First, I removed the eye place holders. These were placed in the beginning so that I wouldn’t lose my perspective of where the eyes, nose, ears, etc fit with each other in the face. It is very easy to get features lopsided when you are working up close. I had to step away many times to get a look from afar. When I started mapping out the eyes, I was surprised at how small a grizzly bear’s eyes are compared to the head and other features.
Nervously, I began stitching the left eye socket shadows, then the eye, then some blending so that the eye would merge into the fur around the eye. Here is the completed left eye. The first eye is always the easiest! The second eye has to line up with the first one and match in color, etc.
The right eye was slightly different in shape since the head was turned to the right a little bit. Once that was lightly penned in, I began stitching. Even though I fretted and worried and even shed a tear or two, I managed to get the whole head finished. I do think I need to go back in to blend a few places…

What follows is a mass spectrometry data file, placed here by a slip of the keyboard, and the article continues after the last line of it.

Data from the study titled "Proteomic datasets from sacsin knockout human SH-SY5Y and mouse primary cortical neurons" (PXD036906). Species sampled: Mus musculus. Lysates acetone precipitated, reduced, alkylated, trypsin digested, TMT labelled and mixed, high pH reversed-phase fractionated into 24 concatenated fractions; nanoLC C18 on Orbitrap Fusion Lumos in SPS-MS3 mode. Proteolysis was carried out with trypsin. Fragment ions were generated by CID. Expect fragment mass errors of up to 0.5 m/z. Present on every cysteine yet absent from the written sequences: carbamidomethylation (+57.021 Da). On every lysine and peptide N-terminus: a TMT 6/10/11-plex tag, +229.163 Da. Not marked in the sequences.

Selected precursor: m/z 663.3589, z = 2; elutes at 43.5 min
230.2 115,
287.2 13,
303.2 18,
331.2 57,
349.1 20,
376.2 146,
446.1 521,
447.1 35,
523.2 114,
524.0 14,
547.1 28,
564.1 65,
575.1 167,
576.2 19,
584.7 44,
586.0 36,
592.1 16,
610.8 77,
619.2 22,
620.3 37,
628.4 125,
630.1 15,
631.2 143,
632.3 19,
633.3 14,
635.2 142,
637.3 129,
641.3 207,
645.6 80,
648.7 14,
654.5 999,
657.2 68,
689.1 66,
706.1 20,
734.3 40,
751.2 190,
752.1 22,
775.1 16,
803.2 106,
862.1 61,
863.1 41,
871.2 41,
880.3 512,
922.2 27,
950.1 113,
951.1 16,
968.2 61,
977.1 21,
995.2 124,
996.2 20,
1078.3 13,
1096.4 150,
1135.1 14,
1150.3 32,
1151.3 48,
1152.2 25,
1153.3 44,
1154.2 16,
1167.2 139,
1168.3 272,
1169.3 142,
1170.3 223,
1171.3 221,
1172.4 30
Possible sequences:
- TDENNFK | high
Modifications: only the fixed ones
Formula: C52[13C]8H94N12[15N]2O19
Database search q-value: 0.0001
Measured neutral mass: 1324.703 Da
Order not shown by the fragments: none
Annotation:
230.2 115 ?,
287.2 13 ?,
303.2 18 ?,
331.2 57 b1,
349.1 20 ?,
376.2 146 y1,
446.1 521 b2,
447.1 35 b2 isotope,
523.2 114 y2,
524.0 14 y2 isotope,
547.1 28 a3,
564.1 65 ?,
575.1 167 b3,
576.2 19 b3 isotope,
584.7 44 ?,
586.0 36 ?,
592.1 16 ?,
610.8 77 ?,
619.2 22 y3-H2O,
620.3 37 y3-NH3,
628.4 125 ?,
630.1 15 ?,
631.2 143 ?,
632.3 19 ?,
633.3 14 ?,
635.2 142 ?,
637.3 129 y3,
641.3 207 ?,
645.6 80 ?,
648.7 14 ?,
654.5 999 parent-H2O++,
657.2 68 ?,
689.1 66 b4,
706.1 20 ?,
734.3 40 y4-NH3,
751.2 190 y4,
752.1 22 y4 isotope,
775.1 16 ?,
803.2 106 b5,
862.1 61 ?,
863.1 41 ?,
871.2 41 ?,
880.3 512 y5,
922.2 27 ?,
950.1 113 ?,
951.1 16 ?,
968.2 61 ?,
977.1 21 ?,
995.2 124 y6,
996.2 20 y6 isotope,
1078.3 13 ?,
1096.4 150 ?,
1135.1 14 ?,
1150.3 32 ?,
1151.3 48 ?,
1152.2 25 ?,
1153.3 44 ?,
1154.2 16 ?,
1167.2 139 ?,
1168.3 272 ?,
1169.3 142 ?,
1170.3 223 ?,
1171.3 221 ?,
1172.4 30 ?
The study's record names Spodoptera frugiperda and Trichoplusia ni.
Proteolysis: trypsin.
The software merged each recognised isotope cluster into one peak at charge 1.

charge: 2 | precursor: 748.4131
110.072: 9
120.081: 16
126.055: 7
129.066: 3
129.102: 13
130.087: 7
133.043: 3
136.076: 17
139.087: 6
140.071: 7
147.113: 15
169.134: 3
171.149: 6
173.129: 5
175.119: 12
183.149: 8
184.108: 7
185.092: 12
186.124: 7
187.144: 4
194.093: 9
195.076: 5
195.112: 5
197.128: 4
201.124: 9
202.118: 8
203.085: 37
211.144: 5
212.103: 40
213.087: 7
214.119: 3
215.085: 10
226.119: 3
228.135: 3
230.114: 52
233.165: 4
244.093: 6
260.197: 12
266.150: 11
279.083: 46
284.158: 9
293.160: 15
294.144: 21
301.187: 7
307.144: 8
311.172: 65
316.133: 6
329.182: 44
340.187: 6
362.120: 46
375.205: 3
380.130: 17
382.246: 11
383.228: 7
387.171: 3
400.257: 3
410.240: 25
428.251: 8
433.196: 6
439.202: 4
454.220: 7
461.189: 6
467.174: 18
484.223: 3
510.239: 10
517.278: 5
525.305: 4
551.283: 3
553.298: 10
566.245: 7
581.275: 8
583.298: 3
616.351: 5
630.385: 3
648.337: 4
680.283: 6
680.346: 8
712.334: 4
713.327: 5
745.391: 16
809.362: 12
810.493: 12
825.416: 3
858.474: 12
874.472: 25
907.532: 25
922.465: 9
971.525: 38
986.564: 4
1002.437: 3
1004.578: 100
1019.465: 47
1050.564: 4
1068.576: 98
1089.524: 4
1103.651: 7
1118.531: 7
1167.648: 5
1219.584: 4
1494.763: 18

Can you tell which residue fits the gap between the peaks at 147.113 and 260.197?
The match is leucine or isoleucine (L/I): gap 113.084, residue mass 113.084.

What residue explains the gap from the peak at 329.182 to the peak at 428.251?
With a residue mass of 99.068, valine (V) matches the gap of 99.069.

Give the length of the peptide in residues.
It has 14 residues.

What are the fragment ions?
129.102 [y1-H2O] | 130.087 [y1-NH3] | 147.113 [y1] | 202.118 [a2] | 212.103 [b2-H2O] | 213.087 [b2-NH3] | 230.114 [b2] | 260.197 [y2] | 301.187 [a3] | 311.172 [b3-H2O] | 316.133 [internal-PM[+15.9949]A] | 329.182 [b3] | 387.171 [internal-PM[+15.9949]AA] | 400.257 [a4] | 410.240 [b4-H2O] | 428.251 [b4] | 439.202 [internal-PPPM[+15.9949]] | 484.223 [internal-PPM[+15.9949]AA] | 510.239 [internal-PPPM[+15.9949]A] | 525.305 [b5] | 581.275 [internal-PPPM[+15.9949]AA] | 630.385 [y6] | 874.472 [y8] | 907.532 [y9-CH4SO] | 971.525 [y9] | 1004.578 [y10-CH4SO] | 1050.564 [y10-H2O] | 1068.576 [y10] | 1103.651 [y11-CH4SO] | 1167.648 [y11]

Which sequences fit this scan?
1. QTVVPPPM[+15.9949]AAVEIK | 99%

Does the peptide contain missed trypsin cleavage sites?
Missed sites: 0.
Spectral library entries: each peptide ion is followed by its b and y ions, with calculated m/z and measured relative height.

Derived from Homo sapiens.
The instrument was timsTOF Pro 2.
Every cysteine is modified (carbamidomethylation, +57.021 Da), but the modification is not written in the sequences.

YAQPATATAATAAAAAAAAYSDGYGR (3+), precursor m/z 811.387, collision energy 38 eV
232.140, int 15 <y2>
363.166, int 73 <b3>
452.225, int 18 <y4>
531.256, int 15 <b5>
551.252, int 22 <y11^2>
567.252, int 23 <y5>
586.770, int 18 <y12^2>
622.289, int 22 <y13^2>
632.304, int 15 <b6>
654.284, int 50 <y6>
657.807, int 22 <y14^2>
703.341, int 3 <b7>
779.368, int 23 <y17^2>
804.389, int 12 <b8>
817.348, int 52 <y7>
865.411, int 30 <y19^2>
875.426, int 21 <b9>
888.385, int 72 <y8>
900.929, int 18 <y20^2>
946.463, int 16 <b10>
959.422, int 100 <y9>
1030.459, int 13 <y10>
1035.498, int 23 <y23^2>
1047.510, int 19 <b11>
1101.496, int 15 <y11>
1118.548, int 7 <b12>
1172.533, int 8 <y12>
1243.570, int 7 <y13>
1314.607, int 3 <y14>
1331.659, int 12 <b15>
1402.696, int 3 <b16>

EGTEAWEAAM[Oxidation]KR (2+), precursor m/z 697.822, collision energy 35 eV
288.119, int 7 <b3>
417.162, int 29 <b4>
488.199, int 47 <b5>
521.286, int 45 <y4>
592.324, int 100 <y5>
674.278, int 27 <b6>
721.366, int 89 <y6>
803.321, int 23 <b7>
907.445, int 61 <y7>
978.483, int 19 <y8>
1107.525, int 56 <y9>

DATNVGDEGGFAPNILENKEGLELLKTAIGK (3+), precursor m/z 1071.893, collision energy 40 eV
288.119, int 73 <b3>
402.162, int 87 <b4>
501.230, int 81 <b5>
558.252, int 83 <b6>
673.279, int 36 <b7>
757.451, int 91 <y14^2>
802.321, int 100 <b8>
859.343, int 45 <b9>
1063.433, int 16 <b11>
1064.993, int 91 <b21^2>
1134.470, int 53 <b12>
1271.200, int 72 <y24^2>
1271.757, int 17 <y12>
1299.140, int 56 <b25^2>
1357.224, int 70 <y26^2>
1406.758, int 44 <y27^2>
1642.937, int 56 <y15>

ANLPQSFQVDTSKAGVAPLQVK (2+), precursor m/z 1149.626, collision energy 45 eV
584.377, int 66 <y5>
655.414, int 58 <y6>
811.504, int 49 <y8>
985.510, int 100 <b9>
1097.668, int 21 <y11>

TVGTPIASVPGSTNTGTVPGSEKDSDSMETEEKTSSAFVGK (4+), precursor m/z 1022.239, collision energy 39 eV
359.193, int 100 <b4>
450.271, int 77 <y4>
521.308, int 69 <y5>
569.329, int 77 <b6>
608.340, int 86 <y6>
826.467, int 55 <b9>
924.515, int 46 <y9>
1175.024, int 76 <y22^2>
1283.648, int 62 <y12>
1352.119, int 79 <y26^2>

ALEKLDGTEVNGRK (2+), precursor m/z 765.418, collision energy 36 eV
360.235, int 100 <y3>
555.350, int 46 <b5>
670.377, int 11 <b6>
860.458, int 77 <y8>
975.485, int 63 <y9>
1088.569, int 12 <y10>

Moving along on this lovely piece. I have mixed emotions on the way this is progressing:
The face is really looking pretty good. If you were following this post about constructing this quilt, you know that this is a very famous Grizzly Bear. I did not know this when I chose this picture. Richard Spratley generously gave me permission to turn his gorgeous photograph of this mama grizzly into an art quilt. After I started the quilt, he told me that she is probably the most famous Grizzly on the planet! She is known as 399. Well!! That means that this quilt cannot just look like the specimen of a grizzly bear, but should look like 399. She is an old matriarch, 20+ years, producing many generations. I truly hope that I can do her justice. If not… well, I will make this quilt again! This week, I will get her eyes painted in with thread.